vol.01 The Future of Automotive Comfort

Taking Calls While My Kids Are on Zoom Is Nearly Impossible,
So I Work From My Car

A few weeks into the COVID-induced stay-at-home routine we noticed our pet tortoise, Tankm was acting strange. It seems she was burying herself in her terrarium to get away from all the noise.

What noise?

Four humans, now home…nonstop. Two adults working and on video calls, plus two children, one enthusiastically teaming up online with friends on Fortnite missions and the other animatedly chatting via Zoom.

One day, we moved Tank to her outdoor enclosure; she escaped and hasn’t been seen since.

It was my Zen before COVID, so why couldn’t it be my Zen space during it?

As a working mom, I can understand Tank’s need for time and space for herself. Fortunately, I did find a space that brought me some Zen: my car.

Granted, I work for a car company, so that solution might sound self-serving. But, like many working parents, much of my day is spent talking with colleagues in meetings. Ten Zoom meetings a day is not unusual, and then there are the regular emails, and my engineering work that of course requires my complete focus.

We do have a home office, but it’s sized for one, and the electric standing desk in there makes it ideal for my husband, who has a bad back. I crafted a cozy makeshift office in our bedroom’s walk-in closet, which isn’t so bad, and even has a window. But during this new work-from-home mandate, I discovered one thing I was seriously missing—my commute.

I realized I actually enjoyed my time in the car. I had that 45 minutes all to myself. My own comfortable seat. My own music—no JoJo Siwa at all. It was my Zen before COVID, so why couldn’t it be my Zen space during it?

Using my car as an escape from home now made sense. Once I was settled into the driver’s seat of my Nissan Maxima, I was able to completely reset. I played my music when not on calls. And the Bluetooth in the car is piped through the speakers, making it feel like surround sound—which, depending on the meeting, could be a good or a bad thing. A car’s built-in microphone also has terrific sound isolation because it’s designed to block out road and wind noise, so when you’re sitting in your driveway, it’s especially crisp and clear.

Transforming my car to an office wasn’t that hard. I started by simply moving the driver’s seat as far back as it would slide to give me room to stretch my legs and for the laptop not to bang against the steering wheel. A travel neck pillow served as a “desk” to balance my laptop and keep my legs cool. My wireless mouse worked just fine on the car’s center console, although I know some people just use the trackpad. And our Wi-Fi easily reached the driveway, so staying connected wasn’t a problem.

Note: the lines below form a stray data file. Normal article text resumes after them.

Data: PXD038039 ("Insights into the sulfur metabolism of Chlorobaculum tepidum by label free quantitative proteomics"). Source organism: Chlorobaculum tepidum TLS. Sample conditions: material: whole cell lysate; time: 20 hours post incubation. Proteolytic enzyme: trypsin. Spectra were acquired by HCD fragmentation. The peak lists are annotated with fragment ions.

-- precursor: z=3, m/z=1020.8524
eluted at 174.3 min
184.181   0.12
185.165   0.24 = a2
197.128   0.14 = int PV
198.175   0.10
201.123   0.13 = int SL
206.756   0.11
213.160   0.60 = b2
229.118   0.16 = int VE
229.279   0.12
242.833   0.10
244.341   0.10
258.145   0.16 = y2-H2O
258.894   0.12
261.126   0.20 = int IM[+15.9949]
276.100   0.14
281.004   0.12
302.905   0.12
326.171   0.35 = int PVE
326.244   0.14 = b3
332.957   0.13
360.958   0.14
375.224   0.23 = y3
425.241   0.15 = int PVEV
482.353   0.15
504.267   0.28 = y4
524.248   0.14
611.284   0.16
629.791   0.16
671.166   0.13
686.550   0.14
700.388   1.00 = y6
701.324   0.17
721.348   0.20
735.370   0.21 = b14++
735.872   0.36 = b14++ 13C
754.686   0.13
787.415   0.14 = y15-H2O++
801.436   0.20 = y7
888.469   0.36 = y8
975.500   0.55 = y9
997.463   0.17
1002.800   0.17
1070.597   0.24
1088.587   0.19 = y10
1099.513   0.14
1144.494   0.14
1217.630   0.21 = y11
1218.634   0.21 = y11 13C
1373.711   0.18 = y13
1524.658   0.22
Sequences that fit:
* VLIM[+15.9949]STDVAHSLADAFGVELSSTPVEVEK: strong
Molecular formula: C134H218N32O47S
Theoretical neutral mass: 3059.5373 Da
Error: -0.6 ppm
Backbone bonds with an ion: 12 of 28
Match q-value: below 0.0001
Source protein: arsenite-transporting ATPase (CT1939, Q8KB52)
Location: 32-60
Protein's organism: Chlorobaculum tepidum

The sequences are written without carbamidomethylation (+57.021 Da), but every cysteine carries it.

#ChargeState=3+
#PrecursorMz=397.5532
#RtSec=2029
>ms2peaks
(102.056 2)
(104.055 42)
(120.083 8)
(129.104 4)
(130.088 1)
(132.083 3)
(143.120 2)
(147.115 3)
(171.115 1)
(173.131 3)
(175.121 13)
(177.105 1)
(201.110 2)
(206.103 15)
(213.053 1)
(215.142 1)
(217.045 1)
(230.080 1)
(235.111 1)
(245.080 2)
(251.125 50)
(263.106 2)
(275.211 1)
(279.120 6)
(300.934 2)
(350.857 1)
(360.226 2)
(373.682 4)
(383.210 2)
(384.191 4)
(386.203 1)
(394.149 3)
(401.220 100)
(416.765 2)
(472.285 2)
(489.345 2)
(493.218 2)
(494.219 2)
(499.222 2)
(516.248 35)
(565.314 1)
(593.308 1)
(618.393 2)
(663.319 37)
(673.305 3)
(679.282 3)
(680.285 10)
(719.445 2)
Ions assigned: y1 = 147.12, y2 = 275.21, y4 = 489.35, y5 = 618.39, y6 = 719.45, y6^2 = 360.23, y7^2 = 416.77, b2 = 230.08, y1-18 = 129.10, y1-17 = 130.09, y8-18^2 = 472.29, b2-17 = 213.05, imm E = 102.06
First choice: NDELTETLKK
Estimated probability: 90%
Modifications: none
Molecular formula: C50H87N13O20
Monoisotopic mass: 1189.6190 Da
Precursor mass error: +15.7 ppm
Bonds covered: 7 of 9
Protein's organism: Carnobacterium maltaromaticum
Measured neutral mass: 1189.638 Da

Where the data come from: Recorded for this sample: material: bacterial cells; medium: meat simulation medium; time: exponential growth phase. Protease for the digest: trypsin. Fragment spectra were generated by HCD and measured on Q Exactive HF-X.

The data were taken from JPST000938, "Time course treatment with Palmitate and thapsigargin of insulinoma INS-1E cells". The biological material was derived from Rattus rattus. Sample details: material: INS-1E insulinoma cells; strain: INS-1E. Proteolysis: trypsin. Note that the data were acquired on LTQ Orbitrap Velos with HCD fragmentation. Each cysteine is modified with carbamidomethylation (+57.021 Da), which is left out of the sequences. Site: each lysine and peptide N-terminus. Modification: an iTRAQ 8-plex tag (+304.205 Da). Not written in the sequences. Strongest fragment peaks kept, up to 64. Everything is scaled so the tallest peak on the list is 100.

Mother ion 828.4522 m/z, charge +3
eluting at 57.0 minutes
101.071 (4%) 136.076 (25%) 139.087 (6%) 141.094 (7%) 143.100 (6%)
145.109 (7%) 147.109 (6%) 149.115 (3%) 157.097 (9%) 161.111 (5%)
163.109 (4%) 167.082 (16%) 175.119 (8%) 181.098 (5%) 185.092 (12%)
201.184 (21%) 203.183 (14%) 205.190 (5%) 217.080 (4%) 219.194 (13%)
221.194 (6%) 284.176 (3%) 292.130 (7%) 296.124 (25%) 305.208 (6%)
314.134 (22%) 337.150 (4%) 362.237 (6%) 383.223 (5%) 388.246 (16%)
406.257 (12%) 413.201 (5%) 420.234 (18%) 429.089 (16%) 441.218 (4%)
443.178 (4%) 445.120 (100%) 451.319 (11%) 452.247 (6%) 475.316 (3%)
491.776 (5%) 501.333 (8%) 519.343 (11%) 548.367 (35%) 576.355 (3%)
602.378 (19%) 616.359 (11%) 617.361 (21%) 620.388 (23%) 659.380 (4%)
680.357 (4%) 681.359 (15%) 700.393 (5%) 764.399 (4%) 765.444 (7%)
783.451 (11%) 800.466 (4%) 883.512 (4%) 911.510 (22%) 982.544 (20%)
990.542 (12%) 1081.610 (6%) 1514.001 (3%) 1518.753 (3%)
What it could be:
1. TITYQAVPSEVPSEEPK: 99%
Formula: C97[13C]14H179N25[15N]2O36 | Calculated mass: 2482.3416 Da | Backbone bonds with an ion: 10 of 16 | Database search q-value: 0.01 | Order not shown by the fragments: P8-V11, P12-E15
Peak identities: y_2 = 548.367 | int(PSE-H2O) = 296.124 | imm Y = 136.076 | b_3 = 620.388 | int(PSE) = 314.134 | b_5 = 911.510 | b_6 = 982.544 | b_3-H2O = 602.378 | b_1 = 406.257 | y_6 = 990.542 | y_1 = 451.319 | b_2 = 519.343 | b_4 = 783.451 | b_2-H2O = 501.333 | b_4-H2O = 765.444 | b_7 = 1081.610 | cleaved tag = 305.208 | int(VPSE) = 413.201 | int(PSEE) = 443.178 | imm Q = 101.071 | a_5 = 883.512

We need to understand what each one of us needs to not just get through the day but to stay mentally healthy every day.

When the weather was cooperating, I would even open the windows and enjoy the fresh air and sunshine. And while I couldn’t spend all day in the car, I found the hour-or-so sessions were just a long-enough break from helping to teach the kids in the morning and their afternoons of digital social hours. Surprisingly, or not, the kids were too entranced in their online conversations and virtual battles inside to come out and knock on the car window.

I recently returned to the office on a part-time basis, which means my commute is back. But I’ve learned that my Maxima can be a terrific office of its own when needed. Plus, I think working from home at least a few days will be part of our new normal.

This whole time has also taught us a lot about being a family. I’ve learned we need to understand what each one of us needs to not just get through the day but to stay mentally healthy every day. For my kids it was staying socially connected electronically, and for me it was finding a space to call my own…even if it was in my driveway.

Heather Konet is an engineer in Nissan’s Human Factor & Ergonomics division where she works on connected services. She is also the author of a series of children’s books focused on learning STEM and The Diary of Tank the Tortoise. She lives in Michigan with her husband, two children and hopefully, a tortoise.

This article was written by Heather Konet from Working Mother and was legally licensed through the Industry Dive publisher network. Please direct all licensing questions to legal@industrydive.com.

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